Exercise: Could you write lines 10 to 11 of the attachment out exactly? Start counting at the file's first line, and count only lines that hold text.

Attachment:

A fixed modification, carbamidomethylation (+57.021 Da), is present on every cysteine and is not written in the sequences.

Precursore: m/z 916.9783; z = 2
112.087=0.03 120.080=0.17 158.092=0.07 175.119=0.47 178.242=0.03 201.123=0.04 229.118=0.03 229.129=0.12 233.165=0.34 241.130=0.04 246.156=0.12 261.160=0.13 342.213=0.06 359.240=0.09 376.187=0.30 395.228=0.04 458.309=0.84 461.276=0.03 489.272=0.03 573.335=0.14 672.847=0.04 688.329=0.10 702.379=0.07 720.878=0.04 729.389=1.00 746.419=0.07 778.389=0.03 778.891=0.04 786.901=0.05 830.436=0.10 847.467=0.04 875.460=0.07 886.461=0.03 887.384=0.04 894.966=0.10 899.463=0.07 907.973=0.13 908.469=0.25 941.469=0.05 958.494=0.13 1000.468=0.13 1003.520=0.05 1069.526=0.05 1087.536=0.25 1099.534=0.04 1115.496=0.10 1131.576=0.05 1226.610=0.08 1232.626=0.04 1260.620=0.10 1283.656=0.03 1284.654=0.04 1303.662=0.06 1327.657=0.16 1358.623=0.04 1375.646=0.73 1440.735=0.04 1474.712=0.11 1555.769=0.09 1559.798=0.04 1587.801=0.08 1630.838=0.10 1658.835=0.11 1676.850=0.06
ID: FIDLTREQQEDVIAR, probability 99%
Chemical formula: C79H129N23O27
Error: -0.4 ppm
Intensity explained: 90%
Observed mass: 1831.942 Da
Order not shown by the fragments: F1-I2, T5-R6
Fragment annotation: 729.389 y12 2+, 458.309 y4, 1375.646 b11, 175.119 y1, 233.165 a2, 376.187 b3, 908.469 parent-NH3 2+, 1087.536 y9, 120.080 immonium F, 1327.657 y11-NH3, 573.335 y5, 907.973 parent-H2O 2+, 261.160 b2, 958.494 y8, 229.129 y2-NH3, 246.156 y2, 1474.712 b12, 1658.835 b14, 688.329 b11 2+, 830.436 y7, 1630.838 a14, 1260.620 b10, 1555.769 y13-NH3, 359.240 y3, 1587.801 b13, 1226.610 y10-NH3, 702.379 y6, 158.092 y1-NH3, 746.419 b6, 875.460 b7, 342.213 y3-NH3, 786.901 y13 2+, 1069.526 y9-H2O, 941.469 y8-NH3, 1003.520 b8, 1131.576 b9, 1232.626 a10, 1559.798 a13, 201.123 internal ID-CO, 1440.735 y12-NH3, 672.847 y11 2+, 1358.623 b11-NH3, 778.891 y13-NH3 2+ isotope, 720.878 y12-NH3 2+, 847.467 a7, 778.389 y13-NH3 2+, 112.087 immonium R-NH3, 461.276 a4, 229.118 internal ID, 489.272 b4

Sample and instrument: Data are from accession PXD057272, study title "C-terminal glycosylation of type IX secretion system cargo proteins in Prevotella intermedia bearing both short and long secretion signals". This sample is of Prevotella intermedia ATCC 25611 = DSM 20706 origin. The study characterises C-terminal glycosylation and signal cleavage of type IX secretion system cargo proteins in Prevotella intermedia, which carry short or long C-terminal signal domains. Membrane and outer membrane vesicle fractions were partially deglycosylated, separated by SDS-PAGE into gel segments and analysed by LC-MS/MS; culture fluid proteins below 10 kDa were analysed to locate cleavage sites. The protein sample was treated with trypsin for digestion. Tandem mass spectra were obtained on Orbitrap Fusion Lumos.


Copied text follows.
Fragment annotation: 729.389 y12 2+, 458.309 y4, 1375.646 b11, 175.119 y1, 233.165 a2, 376.187 b3, 908.469 parent-NH3 2+, 1087.536 y9, 120.080 immonium F, 1327.657 y11-NH3, 573.335 y5, 907.973 parent-H2O 2+, 261.160 b2, 958.494 y8, 229.129 y2-NH3, 246.156 y2, 1474.712 b12, 1658.835 b14, 688.329 b11 2+, 830.436 y7, 1630.838 a14, 1260.620 b10, 1555.769 y13-NH3, 359.240 y3, 1587.801 b13, 1226.610 y10-NH3, 702.379 y6, 158.092 y1-NH3, 746.419 b6, 875.460 b7, 342.213 y3-NH3, 786.901 y13 2+, 1069.526 y9-H2O, 941.469 y8-NH3, 1003.520 b8, 1131.576 b9, 1232.626 a10, 1559.798 a13, 201.123 internal ID-CO, 1440.735 y12-NH3, 672.847 y11 2+, 1358.623 b11-NH3, 778.891 y13-NH3 2+ isotope, 720.878 y12-NH3 2+, 847.467 a7, 778.389 y13-NH3 2+, 112.087 immonium R-NH3, 461.276 a4, 229.118 internal ID, 489.272 b4

Sample and instrument: Data are from accession PXD057272, study title "C-terminal glycosylation of type IX secretion system cargo proteins in Prevotella intermedia bearing both short and long secretion signals". This sample is of Prevotella intermedia ATCC 25611 = DSM 20706 origin. The study characterises C-terminal glycosylation and signal cleavage of type IX secretion system cargo proteins in Prevotella intermedia, which carry short or long C-terminal signal domains. Membrane and outer membrane vesicle fractions were partially deglycosylated, separated by SDS-PAGE into gel segments and analysed by LC-MS/MS; culture fluid proteins below 10 kDa were analysed to locate cleavage sites. The protein sample was treated with trypsin for digestion. Tandem mass spectra were obtained on Orbitrap Fusion Lumos.